My lingering resentment is pointless; it’s history and nothing will bring back those beautiful, bountiful areas in which I spent the entirety of my teenage years, but maybe we can learn from the ‘mistakes’ and the greed of the past by adopting a proper ‘reclamation’ regime which sees councils and aggregate companies legally obliged to develop or merely conserve the oases they create. In the meantime, I strongly suggest that angling clubs and allied organizations refuse to allow the annihilation of their precious pits and quarries – even if it means level-headed wellie-wearers blocking the bulldozers’ paths and creating merry-hell. Whether or not you regard Extinction Rebellion as a bunch of left-wing pawns or as well-meaning, conscientious individuals, you must admire their willingness to stand-up (or sit down) for what they believe in and I think we as anglers should be equally active in our opposition to corporate destruction.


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    Last edited by Cliff Hatton; 26-01-2020 at 23:05.

  2. #2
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    Default Re: Food for Thought?

    Alas we are more than likely going back to the future of the 1960s. Regulation and the agreements of fetters to stop such things happening are now days away from being lifted. Trump has already done it, how long before his clone follows suit?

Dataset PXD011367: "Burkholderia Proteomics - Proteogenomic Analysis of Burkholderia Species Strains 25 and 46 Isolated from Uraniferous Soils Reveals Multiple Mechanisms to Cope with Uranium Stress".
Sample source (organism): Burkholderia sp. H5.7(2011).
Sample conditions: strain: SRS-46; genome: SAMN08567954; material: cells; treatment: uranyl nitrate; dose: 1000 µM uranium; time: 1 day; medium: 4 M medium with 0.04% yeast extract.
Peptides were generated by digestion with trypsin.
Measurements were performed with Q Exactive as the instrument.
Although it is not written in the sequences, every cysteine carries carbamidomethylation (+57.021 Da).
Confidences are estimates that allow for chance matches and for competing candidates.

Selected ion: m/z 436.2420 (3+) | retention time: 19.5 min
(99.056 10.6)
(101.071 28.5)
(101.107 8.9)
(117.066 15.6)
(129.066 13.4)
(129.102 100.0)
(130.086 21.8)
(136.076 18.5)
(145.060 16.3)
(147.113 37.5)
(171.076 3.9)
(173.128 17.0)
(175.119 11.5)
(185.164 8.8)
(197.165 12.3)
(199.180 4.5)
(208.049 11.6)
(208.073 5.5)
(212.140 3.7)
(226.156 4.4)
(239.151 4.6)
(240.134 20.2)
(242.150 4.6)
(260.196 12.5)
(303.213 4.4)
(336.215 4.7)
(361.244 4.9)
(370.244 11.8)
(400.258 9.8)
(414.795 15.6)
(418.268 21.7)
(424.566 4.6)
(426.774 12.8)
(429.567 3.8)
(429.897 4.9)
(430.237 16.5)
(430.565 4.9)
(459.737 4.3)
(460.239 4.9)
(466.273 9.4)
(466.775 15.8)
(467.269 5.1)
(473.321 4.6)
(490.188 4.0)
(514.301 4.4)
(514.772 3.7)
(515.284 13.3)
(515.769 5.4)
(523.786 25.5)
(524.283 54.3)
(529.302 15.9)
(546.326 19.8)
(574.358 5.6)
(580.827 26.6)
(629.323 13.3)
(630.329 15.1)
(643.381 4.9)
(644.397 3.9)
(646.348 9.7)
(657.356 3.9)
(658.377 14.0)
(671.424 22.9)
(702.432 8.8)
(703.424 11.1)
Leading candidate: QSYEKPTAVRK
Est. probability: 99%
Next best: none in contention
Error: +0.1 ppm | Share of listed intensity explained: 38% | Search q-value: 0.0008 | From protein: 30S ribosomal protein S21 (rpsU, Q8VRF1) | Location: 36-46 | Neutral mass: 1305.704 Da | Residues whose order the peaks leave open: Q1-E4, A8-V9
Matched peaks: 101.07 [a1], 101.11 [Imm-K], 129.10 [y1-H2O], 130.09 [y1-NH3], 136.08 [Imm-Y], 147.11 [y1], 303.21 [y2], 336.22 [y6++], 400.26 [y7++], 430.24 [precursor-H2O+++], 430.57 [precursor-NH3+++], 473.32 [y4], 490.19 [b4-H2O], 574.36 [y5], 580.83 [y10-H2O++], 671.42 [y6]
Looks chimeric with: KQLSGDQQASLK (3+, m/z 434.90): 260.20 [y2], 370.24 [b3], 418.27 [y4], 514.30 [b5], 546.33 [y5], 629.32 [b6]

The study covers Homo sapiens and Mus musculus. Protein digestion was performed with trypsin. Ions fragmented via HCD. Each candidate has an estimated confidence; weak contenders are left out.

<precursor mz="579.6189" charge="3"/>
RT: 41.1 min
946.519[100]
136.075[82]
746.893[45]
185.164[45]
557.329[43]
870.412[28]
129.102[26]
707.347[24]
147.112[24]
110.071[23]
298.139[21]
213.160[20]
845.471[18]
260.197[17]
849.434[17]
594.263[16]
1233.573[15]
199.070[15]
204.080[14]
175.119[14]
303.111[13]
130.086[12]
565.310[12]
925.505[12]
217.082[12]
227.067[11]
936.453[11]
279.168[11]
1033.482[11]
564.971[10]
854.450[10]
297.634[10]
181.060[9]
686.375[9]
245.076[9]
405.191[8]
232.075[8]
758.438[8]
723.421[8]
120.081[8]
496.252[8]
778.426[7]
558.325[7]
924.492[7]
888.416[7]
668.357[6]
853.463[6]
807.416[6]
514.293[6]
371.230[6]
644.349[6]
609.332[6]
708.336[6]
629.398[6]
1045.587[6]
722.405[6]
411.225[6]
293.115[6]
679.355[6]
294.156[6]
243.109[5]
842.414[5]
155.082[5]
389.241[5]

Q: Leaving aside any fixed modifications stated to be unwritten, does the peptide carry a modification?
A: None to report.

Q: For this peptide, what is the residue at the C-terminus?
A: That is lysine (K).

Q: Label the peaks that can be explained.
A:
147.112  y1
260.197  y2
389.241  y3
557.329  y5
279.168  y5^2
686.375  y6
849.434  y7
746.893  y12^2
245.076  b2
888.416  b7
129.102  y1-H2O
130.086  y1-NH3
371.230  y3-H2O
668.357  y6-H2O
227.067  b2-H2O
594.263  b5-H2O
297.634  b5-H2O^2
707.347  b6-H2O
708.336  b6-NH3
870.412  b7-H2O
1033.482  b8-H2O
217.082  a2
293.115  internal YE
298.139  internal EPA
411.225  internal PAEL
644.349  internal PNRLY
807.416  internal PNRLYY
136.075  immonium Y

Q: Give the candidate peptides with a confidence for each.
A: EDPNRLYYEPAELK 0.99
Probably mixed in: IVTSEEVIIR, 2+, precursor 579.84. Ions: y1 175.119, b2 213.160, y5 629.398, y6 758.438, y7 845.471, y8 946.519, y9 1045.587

3. #3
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    Default Re: Food for Thought?

    There is a glimmer of hope as the cost of remediation remains high that contaminated land remains of little use for deveolopment but of interest to animals and insects. We need the RSPB, NT et al to acquire these places for posterity and for fauna and flora and species other then man. Obviously if the contamination is severe then the owners of such places will need exclusions of liability which should remain with local authorities who allowed or turned a blind eye to flagrant breaches of the law.

    Animals can soon reclaim forlorn landscapes and thrive.

  4. #4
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    Default Re: Food for Thought?

    I knew four blokes that turned an old coal slag heap into a lovely lake for duck shooting and nature once. I think they got the land quite cheap as it was useless for much else.
    Angling clubs, private groups, the angling trust, wealthier commercials concerns who want to expand a bit. Just all I can think of for now; couldn’t some or all of these reclaim these places. If four blokes can do it for duck shooting and nature why not for angling and nature.